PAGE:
The clock at the entrance to the arena said five-thirty. Almost time to go home. Mom and Mrs. Sengupta carpooled on the days we went to Dry Creek Farm. Yasmine's mom picked us up from school and dropped us off at the barn. Mom picked us up after she finished work. Except for Tuesday, my personal favorite day of the week. Riding lesson and a ride home with Mom's favorite brother, Uncle Charlie, all in one day. He shod horses for many of the boarders at Dry Creek that afternoon. Queenie said he was the best farrier around.
Now that the lesson was over, Cricket needed to cool down. My fingers opened so the reins slipped through a little at a time. As the mare felt the bit loosen in her mouth, she lengthened her stride and dropped her head so that her back stretched. Cricket snorted a little, and followed up with a whinny that made the saddle vibrate. My hand smoothed the hair on her damp neck. Yasmine let her horse have a long rein too, steering Bourbon for the rail so we could walk together. After a slow circuit, I opened my inside rein, cueing Cricket to turn across the arena so that she could stretch her other side.
A sudden shout rang out from behind me. Tanner's horse careened by. Cricket swung sideways to get out of the way and rammed my leg against the pipe fence rail.
I forgot all about my leg when Tanner hit the ground about twenty feet past us. Queenie ran toward him, calling out, "Loose horse!" as she went. The gelding slowed to a trot as he got close to the end of the arena. The toot did a fancy side-pass all the way from the corner to the gate – anything rather than jump. Once outside the arena, the horse headed straight toward the barn, slowing to a trot when he got close.
Luis came out of the wide doorway, a wheelbarrow rolling along in front of him. He dropped the handles and reached out to snag the horse's reins. Vee stopped when he felt the tug on his mouth and swung around to face his captor. The gelding settled as Luis stroked the horse's sweaty neck.
I reached down and rubbed my sore knee as I admired Luis's horse-handling skills. Cute and good with horses. Perfect guy.
Tanner's mom came out of the barn. When Mrs. Everett saw Tanner sitting in the dirt she started running. Moms always think getting there fast will help once you've already hit the ground.
Mrs. Everett arrived just as Queenie asked Tanner, "Where are you?"
Tanner didn't quite roll his eyes, but it was a close thing.
"I didn't hit my head that hard," he said.
"You know the drill," Queenie said. "Concussions are no laughing matter." She looked in both his eyes. Then she held up a couple of fingers and asked him to tell her how many.
"Four," he said. "Really, I'm fine."
Queenie frowned and shook her head at him.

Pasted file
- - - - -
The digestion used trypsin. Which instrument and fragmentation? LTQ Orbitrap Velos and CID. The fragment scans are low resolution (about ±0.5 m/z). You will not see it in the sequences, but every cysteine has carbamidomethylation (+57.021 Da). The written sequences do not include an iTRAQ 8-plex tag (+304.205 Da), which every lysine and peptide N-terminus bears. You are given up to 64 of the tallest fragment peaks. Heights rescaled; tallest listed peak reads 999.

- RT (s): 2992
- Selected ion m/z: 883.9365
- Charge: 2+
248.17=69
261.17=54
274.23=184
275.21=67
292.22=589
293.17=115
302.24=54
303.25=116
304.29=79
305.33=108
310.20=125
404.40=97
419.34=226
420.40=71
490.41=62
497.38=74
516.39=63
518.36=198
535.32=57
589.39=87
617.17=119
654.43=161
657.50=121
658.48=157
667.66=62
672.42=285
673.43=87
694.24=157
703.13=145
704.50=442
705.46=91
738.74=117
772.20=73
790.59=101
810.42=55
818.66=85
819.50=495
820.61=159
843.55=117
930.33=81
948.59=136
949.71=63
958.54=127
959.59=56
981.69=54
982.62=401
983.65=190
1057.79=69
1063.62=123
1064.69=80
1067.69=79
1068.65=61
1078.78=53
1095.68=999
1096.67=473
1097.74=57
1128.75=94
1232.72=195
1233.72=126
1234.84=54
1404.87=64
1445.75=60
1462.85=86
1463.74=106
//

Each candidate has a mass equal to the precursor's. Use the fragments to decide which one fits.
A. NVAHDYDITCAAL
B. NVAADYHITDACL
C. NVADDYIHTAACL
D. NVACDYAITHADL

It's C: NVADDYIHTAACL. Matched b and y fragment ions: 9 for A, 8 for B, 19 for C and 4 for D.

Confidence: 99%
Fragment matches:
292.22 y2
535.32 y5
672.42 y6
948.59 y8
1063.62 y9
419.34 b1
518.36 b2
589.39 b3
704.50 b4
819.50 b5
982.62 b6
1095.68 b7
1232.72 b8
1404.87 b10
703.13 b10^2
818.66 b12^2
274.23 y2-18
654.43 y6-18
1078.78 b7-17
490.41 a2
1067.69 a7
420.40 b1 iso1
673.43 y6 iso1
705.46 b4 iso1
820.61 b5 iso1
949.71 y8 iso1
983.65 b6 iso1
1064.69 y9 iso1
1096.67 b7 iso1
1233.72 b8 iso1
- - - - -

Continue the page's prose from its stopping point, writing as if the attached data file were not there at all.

Tanner sighed. "Two." He unsnapped the harness of his helmet and handed it to the trainer.
Queenie rolled the helmet over until the side where his head had hit the dirt was on top. "He's going to need a new helmet," she said to Mrs. Everett. "Good thing you own a tack shop."
Mrs. Everett and her brother, Mr. Nelson, owned the tack shop where my mom worked as the bookkeeper. Still, I understood when Mrs. Everett winced. Helmets are not cheap.
"You didn't do this when Sophie fell," Tanner said.
Queenie's eyes narrowed. "Sophie didn't hit her head. You did. You'll just have to forgive me for caring."
As Tanner and his mom walked away, I heard her say, "You all right?"
"Mom, please. I'm not broken," Tanner said.
She put a hand out like she was going to put her arm around him, but then let it drop to her side as they walked back toward the barn.
Thank goodness. The only thing more embarrassing than getting tossed off your horse is when your mom goes all hovery on you.
When they got back to the barn, Tanner went on into the barn. I noticed that even though he'd said he was fine, his left leg looked pretty lame to me.
Mrs. Everett walked over to Luis, who still held Vee. She snatched the reins away from him and spoke to him like she wanted to pull him to pieces. Luis looked like he wanted to hit her. Instead he turned on his heel and pushed his wheelbarrow out toward the manure spreader. Mrs. Everett turned and yanked the horse into the barn.
What was that all about? I wondered.
She must have been really rattled by Tanner's fall to be so mean to Luis. Then I remembered. Mom said Mrs. Everett had been really grumpy lately. Maybe it wasn't just Tanner's fall that had her jumping out of her skin.
Fortunately, Mrs. Everett's bad mood was not my problem. After a few steps of the steady one-two-three-four rhythm of my mare's walk, Cricket and I caught up with Yasmine and Bourbon. She looked back over her shoulder and shrugged. "Poor Tanner."
I nodded agreement. He'd wanted to keep leasing Skittles, a piebald pony who jumped like a fiend. Most of us kids leased or half-leased Queenie's horses rather than buying our own. They were expensive enough just to rent. I couldn't imagine us ever having enough money to own a horse.
A rider cantered by and called out, "Inside."
Cricket and I dropped back behind Bourbon and Yasmine to give them room to pass. The tip of my friend's sleek black fishtail-braid ticked off the horse's rhythm like the pendulum on Uncle Charlie's grandfather clock. I wished I had long straight hair like her. Mine was always a snarl of dark blonde curls, all determined to escape my pony tail holder.
"Ready to go?" she asked.
I put my hand down on Cricket's neck.
"Yeah. Cricket's cool enough. How about Bourbon.?"
"He's good too," Yasmine said.
We followed the arena fence back to the exit gate. Tanner and his mom stood outside the arena. I tried not to stare as she grabbed Tanner by the arm and dragged him out to the parking lot.